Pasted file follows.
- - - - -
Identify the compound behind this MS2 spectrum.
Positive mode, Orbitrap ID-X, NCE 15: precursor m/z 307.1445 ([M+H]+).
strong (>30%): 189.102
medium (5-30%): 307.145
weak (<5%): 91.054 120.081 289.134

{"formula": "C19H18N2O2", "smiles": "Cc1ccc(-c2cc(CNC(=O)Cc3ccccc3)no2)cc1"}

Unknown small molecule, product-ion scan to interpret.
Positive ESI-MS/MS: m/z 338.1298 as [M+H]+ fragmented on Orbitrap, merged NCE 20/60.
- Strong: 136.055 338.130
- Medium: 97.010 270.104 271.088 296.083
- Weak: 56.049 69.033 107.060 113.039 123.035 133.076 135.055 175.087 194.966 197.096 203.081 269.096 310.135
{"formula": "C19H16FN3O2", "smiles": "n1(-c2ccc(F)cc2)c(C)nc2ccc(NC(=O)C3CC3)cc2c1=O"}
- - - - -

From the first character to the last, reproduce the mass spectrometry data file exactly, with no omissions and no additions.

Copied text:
Identify the compound behind this MS2 spectrum.
Positive mode, Orbitrap ID-X, NCE 15: precursor m/z 307.1445 ([M+H]+).
strong (>30%): 189.102
medium (5-30%): 307.145
weak (<5%): 91.054 120.081 289.134

{"formula": "C19H18N2O2", "smiles": "Cc1ccc(-c2cc(CNC(=O)Cc3ccccc3)no2)cc1"}

Unknown small molecule, product-ion scan to interpret.
Positive ESI-MS/MS: m/z 338.1298 as [M+H]+ fragmented on Orbitrap, merged NCE 20/60.
- Strong: 136.055 338.130
- Medium: 97.010 270.104 271.088 296.083
- Weak: 56.049 69.033 107.060 113.039 123.035 133.076 135.055 175.087 194.966 197.096 203.081 269.096 310.135
{"formula": "C19H16FN3O2", "smiles": "n1(-c2ccc(F)cc2)c(C)nc2ccc(NC(=O)C3CC3)cc2c1=O"}